With all the bustle of the holidays right around the corner, the end of the year will be here before we know it. While there’s still time, consider checking off a few of these year-end financial planning items from your to-do list.
When speaking with clients, peers, and friends alike, there are some common questions: "When will this bull market end?" or "It's too late to buy stocks, right? They have to go down from here." Sometimes they even use the word "bubble!" The short answer is: I have no idea and anyone who tells you they do is probably lying, misguided, or foolish. The long answer is more complicated, and involves taking many factors into consideration, especially global interest rates. Also, bubbles require exuberance and leverage. The fact that the questions above are being asked so often indicates that exuberance is low and leverage likely is too.
It’s known as account sprawl and longtime investors know how easily it happens. You switch jobs and leave behind the 401k. The local bank was offering that great introductory CD rate. Your spouse inherited a brokerage account with all those utility stocks. There are also the savings bonds Aunt Lucille gave you on your birthdays. Don't forget about your old company stock in that dividend reinvestment plan. Accounts accumulate over the years and you end up with assets spread out over an assortment of financial institutions. They clutter up over time to the point where you are unsure of what you have or exactly where everything is. Staying on top of it all becomes an increasingly difficult task. While consolidating all your assets is likely not possible, effectively limiting the number of accounts, service providers and investment relationships can provide more than just simplicity and convenience.
The Social Security Administration (SSA) recently released its planned changes for calendar year 2018. Not surprisingly, to both current beneficiaries and those weighing the pros and cons of starting to collect, the item of greatest interest is the cost-of-living adjustment (COLA) planned for the year ahead.
The Good News
The SSA calls for a 2.0% COLA which compares nicely to the near-zero percent increase of 2017 and the goose egg received in 3 of the previous 8 years. In fact, this is the highest COLA since 2012.
The Bad News
For most beneficiaries, Medicare Part B premiums are deducted from Social Security and, while the impact of the Part B premium on net benefits next year will vary due to the "hold harmless" provision, it's likely most Medicare enrolees will pay higher premiums.
Nervous yet? I can't imagine why not. After all, aren't we living in the age of the "everything bubble"? Real estate, stock prices, crypto-currencies, credit, you name it, valuations seemingly lurch from one peak to the next...and each peak ratchets the altimeter up to a level never before seen. Like poor Daedalus escaping the bonds of captivity while watching his reckless son Icarus soar higher and closer to the sun, investors yearn for the rewards of flight and are simultaneously scared witless whenever they glance down.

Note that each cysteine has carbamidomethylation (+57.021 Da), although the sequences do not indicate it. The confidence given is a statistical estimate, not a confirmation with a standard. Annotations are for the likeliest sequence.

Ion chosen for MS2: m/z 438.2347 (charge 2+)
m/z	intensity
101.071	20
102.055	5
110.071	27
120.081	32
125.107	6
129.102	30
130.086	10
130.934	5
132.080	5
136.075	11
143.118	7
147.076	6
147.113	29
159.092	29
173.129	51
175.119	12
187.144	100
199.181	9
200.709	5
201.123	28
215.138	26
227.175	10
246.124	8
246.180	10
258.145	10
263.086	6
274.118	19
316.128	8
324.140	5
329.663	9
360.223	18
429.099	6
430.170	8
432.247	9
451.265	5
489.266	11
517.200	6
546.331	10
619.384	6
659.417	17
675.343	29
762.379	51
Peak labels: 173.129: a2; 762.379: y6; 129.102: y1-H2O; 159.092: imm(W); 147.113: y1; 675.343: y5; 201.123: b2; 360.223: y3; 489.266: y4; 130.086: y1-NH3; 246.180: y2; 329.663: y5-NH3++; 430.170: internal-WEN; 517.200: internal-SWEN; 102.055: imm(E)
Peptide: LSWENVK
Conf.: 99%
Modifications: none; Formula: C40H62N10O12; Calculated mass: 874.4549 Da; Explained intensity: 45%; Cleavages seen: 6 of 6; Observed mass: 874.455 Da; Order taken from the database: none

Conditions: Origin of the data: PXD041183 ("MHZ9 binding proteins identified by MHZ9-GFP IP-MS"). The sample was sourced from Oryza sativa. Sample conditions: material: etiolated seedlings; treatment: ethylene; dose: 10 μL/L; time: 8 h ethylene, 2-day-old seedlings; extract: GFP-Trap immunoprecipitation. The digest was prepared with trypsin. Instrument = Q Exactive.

By now nearly everyone is aware of the recent security breach at Equifax that reportedly has touched 150 million Americans. While this certainly doesn't mean half the country had their identities stolen, given the scope and nature of this hack it's just common sense to spend a few minutes and find out if your personal data may have been compromised. Here's some quick tips we think will be useful:
In recent days Hurricane Harvey has already cut a broad swath of destruction through Houston and up along the Texas coastline. The devastation caused by Hurricane Irma's post Labor Day path through the eastern Caribbean and up the gulf coast of Florida is still being tallied. While the loss of life won't be as horrific as some feared before the storm made landfall, one thing is certain...the bill for all the property damage is going to be a whopper.
By some estimates, in the US alone the total combined clean-up costs of these two powerful storms will exceed $100 billion and could swell to 2 or 3 times that amount by the time the water recedes.
To put that number in perspective, the low end of the cleanup estimate is enough to hand out a $100,000 no-strings-attached scholarship to every single U.S. student currently enrolled in a 4 year college or university. Sadly, many of the hurricane losses will be completely uninsured and the financial and emotional burden will likely fall on the shoulders of some of the most vulnerable.
When it comes to planning for the future, it can be hard for entrepreneurs to focus on anything beyond their current endeavor. Managing personal finances is often an afterthought as so much time and energy is poured into creating and growing a business. Fortunately, there are a number of strategies entrepreneurs can utilize to help set themselves up for financial independence while they concentrate on their true passion.
Research has revealed that spending money on others actually makes us happier than spending it on ourselves. According to the Giving USA Foundation, a record amount of money was given to U.S. charities in 2016. The rise in total giving was spurred largely by giving from individuals versus foundations, estates and corporations. Apparently we've discovered a loophole in the old adage "Money doesn't buy happiness". If you are considering making a relatively substantial donation to a charitable organization, it is in your best interest, as well as the cause that is important to you, to seek out the most effective manner to bring about maximum benefit.